Square Dancing Tractors at the Pennsylvania Farm Show

January 16, 2010

The guy at U.S. Customs burst into laughter when I told him we were on our way to see the square dancing tractors at the Pennsylvania Farm Show, but he promised to look them up on You-Tube and see for himself.

The morning’s drive south on Route 81 took us from sleet to radiant sunshine and temperatures in the low 50’s.  The first thing Tom did when we arrived in Reading was get out a hose and wash the grit off our car.

Next morning, dressed in light jackets and no long underwear, off we went for the drive to Harrisburg to share the air with over 6000 animals on display in a million square feet of indoor agricultural exhibit.

Groups being what they are, our first stop was the lineups of the food court, but then we toured some equipment displays.  Lots of people crowded the huge halls, ordinary folks with young kids in strollers, enjoying the day.

We made our way to the main hall well in advance of the noon show.  I spent the next twenty minutes trying to figure out how to operate the latest credit card-sized Canon my son had left with me.   Turns out the thing’s smarter than I am, and every adjustment I made to its programming made the pictures worse.  In desperation I switched to movie mode, and tried to hold it steady as the show began and the battery gradually grew hotter and hotter in my hand.  Charlie had warned me that if I wanted to avoid making my viewers sick I would have to avoid sudden movements with the camera, so I sat rigidly and framed the activity while to my left Bet and Kate dissolved into gales of laughter at the antics of the players in the drama below.  They certainly seemed to be amused.  I vowed to check the film later and see why.

The caller sang his instructions and the drivers did their moves in the large sand-covered arena.  Tractor square dancing pivots on the ability of a row crop tractor to turn in its own length with the help of one-wheel braking.  Someone undoubtedly discovered that a pair of these machines could do a fair approximation of many square dancing moves if the drivers knew their machines and had a fair bit of skill.

Leave it to an American to organize this into a sport.  This was the fourth annual tractor square dancing competition at the Farm Show, with three teams competing.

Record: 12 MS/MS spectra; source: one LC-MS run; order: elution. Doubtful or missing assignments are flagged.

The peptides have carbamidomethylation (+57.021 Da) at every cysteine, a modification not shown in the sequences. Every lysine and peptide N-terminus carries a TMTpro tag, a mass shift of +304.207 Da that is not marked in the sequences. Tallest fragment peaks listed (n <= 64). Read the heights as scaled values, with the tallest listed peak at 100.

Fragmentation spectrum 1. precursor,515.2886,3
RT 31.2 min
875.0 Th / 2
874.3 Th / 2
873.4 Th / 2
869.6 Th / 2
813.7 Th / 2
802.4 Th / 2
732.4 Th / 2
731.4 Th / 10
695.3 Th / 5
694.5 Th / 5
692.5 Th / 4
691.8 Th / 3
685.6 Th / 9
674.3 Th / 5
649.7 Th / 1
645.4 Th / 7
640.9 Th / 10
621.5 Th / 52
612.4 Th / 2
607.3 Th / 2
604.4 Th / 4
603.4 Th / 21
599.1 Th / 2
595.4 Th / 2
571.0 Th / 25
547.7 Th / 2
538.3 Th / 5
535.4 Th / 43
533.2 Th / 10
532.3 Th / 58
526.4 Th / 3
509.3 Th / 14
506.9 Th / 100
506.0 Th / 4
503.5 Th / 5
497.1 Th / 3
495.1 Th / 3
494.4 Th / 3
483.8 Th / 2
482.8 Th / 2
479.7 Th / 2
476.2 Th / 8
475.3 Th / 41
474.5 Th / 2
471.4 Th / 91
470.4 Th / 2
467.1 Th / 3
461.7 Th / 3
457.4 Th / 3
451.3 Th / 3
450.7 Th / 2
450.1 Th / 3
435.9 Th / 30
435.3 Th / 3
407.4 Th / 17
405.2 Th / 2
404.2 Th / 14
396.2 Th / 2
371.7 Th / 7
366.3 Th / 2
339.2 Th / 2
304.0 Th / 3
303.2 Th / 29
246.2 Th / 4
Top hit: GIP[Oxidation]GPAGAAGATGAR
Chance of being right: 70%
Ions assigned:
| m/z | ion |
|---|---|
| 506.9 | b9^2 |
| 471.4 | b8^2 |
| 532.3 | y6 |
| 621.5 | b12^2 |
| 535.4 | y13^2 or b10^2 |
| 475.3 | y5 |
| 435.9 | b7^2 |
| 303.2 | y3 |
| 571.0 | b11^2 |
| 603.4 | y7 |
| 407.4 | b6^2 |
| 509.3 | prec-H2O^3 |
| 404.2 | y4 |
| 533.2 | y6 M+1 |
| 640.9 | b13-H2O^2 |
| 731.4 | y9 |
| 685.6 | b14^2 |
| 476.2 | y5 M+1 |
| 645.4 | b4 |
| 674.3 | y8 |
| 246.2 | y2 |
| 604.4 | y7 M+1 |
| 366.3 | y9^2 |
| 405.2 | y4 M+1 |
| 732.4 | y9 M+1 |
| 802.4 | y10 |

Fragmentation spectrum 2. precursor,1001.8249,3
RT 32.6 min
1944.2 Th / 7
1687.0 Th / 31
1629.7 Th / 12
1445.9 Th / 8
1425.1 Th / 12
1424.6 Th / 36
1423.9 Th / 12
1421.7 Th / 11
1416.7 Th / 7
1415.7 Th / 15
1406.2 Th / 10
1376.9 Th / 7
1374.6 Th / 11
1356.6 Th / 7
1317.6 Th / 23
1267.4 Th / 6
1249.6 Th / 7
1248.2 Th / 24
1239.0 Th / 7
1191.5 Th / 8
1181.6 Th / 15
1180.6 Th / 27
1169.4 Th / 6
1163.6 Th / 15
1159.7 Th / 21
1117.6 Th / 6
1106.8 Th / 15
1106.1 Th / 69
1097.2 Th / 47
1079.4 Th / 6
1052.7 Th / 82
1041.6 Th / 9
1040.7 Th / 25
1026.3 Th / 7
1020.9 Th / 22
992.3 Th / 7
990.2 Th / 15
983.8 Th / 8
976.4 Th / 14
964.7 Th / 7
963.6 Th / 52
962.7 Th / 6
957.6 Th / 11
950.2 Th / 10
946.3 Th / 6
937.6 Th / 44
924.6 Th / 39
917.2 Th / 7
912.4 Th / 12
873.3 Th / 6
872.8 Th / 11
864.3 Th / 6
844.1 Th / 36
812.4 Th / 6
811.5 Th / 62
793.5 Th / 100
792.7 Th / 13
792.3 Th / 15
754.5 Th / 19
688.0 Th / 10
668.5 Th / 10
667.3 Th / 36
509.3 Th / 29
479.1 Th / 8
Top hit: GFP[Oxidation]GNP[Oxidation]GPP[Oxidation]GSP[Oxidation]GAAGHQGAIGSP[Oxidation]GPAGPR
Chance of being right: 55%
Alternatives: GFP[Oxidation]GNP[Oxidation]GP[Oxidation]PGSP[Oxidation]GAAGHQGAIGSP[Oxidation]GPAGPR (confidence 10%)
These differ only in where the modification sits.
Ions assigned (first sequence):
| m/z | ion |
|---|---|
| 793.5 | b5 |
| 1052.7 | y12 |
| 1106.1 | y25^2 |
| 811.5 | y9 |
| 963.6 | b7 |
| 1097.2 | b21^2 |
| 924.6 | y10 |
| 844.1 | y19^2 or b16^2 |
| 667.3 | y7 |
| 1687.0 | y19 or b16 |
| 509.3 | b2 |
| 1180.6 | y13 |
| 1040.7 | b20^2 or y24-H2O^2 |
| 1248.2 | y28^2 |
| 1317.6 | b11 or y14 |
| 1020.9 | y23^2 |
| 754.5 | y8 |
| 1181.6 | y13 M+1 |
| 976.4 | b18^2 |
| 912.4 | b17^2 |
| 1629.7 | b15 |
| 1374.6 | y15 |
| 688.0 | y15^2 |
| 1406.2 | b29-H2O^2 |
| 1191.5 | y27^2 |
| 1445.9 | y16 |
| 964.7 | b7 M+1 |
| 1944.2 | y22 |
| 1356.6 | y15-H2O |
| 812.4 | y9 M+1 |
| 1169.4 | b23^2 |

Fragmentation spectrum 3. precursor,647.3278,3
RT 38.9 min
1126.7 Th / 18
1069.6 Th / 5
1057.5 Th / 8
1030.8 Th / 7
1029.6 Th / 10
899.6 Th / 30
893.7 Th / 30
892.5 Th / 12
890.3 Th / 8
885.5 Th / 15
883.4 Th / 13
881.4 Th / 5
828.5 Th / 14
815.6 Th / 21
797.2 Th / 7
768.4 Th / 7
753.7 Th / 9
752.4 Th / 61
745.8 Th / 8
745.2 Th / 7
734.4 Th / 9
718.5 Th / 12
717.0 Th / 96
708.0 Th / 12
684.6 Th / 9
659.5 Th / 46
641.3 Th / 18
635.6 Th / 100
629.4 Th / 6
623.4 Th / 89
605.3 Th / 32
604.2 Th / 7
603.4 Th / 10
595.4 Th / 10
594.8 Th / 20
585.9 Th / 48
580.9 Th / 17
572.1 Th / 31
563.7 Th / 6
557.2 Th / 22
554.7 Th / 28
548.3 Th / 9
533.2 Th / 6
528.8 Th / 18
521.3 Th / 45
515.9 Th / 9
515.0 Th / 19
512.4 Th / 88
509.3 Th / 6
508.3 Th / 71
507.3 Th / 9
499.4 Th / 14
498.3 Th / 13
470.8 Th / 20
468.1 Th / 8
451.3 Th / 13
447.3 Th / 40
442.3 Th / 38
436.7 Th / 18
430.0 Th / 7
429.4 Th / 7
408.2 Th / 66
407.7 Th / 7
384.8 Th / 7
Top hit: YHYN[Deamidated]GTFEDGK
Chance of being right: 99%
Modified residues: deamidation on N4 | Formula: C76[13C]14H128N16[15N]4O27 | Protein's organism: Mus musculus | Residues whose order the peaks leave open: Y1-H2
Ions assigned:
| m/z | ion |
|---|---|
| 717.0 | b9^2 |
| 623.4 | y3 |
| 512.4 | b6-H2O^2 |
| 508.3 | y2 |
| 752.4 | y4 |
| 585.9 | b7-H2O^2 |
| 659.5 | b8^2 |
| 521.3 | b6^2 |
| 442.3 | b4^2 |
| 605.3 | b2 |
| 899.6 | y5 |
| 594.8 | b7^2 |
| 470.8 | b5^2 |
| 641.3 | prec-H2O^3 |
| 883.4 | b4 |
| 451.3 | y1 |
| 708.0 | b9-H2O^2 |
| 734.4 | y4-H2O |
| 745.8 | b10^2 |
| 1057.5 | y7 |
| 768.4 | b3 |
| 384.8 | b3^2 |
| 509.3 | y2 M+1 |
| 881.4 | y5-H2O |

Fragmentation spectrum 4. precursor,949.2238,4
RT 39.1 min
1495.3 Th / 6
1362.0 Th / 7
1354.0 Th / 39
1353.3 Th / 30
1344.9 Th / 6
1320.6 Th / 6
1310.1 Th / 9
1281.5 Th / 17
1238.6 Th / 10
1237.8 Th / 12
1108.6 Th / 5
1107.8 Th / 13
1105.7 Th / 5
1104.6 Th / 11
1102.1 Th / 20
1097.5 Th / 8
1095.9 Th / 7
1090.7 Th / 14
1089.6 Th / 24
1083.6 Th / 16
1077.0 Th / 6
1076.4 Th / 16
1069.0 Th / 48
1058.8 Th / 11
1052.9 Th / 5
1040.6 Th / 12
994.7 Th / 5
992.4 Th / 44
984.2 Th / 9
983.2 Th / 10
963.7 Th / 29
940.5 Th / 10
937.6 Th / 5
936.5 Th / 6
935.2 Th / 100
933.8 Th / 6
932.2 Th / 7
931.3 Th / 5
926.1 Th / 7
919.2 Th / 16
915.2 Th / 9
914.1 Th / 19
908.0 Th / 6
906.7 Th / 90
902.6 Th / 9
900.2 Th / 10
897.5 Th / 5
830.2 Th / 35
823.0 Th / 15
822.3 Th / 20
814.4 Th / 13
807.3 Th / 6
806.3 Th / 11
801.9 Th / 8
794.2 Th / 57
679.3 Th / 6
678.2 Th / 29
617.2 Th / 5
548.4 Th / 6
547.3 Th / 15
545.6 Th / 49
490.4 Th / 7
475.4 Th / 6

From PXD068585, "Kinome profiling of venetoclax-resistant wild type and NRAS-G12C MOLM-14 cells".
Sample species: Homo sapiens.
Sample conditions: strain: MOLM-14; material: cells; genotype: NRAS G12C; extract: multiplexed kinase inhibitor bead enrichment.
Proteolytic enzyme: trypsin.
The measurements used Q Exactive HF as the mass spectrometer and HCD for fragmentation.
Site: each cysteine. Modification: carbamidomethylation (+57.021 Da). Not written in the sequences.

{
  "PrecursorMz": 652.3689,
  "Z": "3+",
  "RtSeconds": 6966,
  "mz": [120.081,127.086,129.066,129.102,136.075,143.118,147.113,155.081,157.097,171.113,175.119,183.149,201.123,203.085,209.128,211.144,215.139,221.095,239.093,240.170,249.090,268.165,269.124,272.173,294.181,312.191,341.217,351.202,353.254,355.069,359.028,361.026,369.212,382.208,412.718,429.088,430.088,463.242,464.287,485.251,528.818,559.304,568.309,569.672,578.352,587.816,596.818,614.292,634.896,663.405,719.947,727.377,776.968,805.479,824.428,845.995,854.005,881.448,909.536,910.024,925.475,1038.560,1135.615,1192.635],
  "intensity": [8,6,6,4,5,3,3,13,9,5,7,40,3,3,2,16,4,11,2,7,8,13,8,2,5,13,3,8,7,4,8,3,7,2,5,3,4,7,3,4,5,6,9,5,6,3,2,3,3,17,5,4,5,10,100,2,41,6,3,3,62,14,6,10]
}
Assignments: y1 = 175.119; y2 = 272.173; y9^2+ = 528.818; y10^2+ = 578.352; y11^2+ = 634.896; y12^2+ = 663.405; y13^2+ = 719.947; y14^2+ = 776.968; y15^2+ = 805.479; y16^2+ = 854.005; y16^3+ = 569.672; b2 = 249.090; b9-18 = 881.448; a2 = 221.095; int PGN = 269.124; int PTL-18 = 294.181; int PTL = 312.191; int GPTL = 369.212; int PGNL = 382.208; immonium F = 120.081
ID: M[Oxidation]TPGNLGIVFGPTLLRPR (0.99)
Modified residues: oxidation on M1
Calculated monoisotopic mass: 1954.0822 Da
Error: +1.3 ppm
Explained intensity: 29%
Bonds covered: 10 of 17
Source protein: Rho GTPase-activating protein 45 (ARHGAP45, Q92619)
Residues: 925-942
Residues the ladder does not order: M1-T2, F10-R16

First up were the Middlecreek Swingers from Pleasant Creek PA.  They ran Farmall Bs for the girl’s parts and a John Deere M, an Oliver 70,  two Farmalls, a C and an H, for the boy parts.  The Bs mostly had two seats, which proved handy when they started to stall at various points during the show.  The mechanic would walk out, switch seats with the driver, and have at it while the caller and the other tractors waited.  Nobody seemed in much of a hurry.  If this didn’t work, a couple of crew-members would come out and push the tractor off and another from the bull pen would take its place.

I should mention that the “girls” in the first group did consist of two women, one teenaged boy in work boots, skirt, and pink rollers over a wig, and one bald headed guy in a t-shirt driving a pink B who didn’t put much effort into his costume.  The guys wore overalls, straw hats, and often sported large white beards.

The announcer segwayed into the next act by bringing another eight tractors, the Middle Creek Tractor Dancers, on to join the first group in a 16-tractor pinwheel.  He admitted that there had been no time to practice this complex step, but started four machines off in a tight circle, then had the others come on by twos to balance the wheel as it grew.  The outside tractors were moving quite quickly as the fourth ring took its place, and one John Deere needed to get to the other side of the circle to complete the dance.  This required a burst of speed around the perimeter, wowing the audience.

This bootleg turn set the tone for the rest of the show, which became progressively less dance and more stunt driving competition.  The Roof Garden Tractor Buddies didn’t bother with a caller singing instructions.  Their announcer called the moves and these eight tractors executed them with military skill.

The prettiest tractor of the show was a 1944 Massey Harris Orchard Model whose driver obviously enjoyed the fresh engine’s throttle response.  He did do-nuts when the announcer called for pirouettes, and while his turns left me gasping, they weren’t very dance-like.  His fellow drivers seemed to enjoy seeing how close they could come to each other without sharing paint in head-on collisions.  These guys drove very well, and the tractors were exquisite restorations which ran without a hitch, but they couldn’t capture the goofy charm of the first group.

So now I have to locate a row crop tractor light enough to tow behind my truck.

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2 Responses to “Square Dancing Tractors at the Pennsylvania Farm Show”

  1. deb osborne Says:

    Sounds interesting! How would a person find out about this event (if it’s being repeated)? I happen to know of a group from Ohio that dances with four John Deere & four Farmalls that actually uses women on the “girl” tractors!

  2. Faith Says:

    Have you ever thought about including a little bit more than just your articles?
    I mean, what you say is valuable and all. But think of if you added
    some great images or video clips to give your posts more, “pop”!
    Your content is excellent but with images and video clips, this blog
    could definitely be one of the very best in its field.
    Terrific blog!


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